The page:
The effect of complicated geochemical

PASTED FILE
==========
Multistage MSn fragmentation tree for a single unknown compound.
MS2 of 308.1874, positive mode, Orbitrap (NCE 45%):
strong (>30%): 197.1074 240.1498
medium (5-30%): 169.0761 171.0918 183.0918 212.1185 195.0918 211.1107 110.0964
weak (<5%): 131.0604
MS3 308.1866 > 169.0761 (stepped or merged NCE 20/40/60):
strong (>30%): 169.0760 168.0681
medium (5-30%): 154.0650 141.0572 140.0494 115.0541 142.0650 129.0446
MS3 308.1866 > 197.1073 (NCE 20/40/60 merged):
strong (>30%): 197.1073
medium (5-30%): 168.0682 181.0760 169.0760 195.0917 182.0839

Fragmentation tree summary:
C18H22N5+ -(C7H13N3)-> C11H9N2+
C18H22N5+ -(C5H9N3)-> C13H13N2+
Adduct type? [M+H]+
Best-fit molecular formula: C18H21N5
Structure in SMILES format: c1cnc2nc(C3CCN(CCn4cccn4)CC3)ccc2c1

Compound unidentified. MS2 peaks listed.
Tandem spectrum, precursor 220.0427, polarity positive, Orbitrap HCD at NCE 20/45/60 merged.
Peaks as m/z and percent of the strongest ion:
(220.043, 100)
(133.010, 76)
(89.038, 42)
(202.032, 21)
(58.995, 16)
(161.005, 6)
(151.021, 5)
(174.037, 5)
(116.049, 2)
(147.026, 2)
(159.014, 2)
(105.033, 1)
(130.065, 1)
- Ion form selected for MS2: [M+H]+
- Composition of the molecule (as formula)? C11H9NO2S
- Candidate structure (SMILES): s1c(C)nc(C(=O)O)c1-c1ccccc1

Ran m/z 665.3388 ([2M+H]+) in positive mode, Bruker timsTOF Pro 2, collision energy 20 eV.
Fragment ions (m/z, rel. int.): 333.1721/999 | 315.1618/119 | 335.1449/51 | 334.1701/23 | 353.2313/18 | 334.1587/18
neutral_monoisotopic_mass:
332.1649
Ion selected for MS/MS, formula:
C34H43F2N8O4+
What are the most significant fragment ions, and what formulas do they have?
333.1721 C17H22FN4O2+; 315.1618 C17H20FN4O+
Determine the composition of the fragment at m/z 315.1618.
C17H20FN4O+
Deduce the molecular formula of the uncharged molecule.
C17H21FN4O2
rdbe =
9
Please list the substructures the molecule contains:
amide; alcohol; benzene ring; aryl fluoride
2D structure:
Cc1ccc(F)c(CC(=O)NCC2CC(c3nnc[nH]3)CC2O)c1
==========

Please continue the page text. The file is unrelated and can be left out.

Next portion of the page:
Glacial till and glaciolacustrine loam, which are common Quaternarian deposits, cover most of the Baltic States, wide areas in Canada and other places. In many cases, their thickness exceeds 5 m, and their vertical conductivity is approximately 1 × 10− 9 m s− 1 or even less (Davis, 1969, Juodkazis and Paltanavi?ius, 1978 and Vallner, 1997). The depositing of hazardous wastes on these layers should be considered a harmless action for the underlying groundwater because, pursuant to criterions of the Landfill Directive, the subsurface is sufficiently protected by a natural geological barrier. Unfortunately, this Forskolin is not true in real-world conditions. Many monitoring projects carried out in Estonia have proven that even thick layers of glacial till or glaciolacustrine loam with a vertical hydraulic conductivity of 1 × 10− 9 m s− 1 are atmosphere not able to prevent the spreading of contaminants beneath landfills. The case analysed above demonstrates the penetration of pollutants through landfill deposits with a vertical hydraulic conductivity of 1.1 × 10− 9 m s− 1 and a thickness ranging from 10 to 100 m. Consequently, the hydraulic criterions of an effective geological barrier for a landfill of hazardous waste posed by the Landfill Directive are too mild and need revision. The vertical hydraulic conductivity of a landfill geological barrier should not exceed 1.0 × 10− 10 m s− 1.